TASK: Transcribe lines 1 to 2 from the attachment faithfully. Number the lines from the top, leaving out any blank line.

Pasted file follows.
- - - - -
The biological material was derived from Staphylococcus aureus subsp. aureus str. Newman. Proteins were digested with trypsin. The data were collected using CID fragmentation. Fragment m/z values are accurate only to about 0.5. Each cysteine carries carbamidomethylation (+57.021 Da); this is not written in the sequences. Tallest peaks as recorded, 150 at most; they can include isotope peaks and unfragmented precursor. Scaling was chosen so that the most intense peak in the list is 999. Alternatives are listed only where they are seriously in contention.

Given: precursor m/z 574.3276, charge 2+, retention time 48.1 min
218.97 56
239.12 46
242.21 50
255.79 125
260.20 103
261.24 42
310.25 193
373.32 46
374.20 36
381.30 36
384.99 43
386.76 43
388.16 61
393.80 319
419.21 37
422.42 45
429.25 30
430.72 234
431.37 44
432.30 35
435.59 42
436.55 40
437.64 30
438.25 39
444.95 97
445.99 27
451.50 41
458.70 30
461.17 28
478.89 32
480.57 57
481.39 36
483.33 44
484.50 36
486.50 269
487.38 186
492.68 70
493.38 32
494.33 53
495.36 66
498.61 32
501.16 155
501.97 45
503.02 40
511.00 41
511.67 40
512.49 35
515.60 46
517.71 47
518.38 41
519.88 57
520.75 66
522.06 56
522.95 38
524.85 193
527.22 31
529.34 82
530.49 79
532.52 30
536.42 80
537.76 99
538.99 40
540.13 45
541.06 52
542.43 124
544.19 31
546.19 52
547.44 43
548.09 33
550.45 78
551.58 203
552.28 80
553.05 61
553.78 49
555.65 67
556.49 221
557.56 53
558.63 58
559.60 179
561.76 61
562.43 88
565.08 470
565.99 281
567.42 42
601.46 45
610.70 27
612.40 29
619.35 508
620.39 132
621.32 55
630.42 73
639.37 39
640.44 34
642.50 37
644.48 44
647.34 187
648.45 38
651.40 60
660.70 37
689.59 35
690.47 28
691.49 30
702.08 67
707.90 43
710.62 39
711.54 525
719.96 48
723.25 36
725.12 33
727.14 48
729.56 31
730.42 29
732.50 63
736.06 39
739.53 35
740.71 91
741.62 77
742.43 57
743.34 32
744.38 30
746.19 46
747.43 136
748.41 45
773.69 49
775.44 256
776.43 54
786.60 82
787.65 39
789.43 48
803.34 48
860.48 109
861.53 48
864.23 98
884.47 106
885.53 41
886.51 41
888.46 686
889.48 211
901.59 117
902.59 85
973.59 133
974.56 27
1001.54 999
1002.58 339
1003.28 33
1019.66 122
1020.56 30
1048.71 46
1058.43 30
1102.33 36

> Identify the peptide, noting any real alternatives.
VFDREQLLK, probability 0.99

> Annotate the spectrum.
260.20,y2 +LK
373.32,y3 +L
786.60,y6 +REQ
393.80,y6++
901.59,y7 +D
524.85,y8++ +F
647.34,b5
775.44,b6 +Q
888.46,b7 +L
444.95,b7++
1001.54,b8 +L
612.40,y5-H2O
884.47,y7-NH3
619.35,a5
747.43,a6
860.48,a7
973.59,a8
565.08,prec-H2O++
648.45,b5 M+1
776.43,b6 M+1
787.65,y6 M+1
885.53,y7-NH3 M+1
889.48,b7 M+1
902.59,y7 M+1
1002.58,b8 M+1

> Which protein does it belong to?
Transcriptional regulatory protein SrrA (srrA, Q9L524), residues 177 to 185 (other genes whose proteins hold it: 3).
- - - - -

The biological material was derived from Staphylococcus aureus subsp. aureus str. Newman. Proteins were digested with trypsin. The data were collected using CID fragmentation. Fragment m/z values are accurate only to about 0.5. Each cysteine carries carbamidomethylation (+57.021 Da); this is not written in the sequences. Tallest peaks as recorded, 150 at most; they can include isotope peaks and unfragmented precursor. Scaling was chosen so that the most intense peak in the list is 999. Alternatives are listed only where they are seriously in contention.

Given: precursor m/z 574.3276, charge 2+, retention time 48.1 min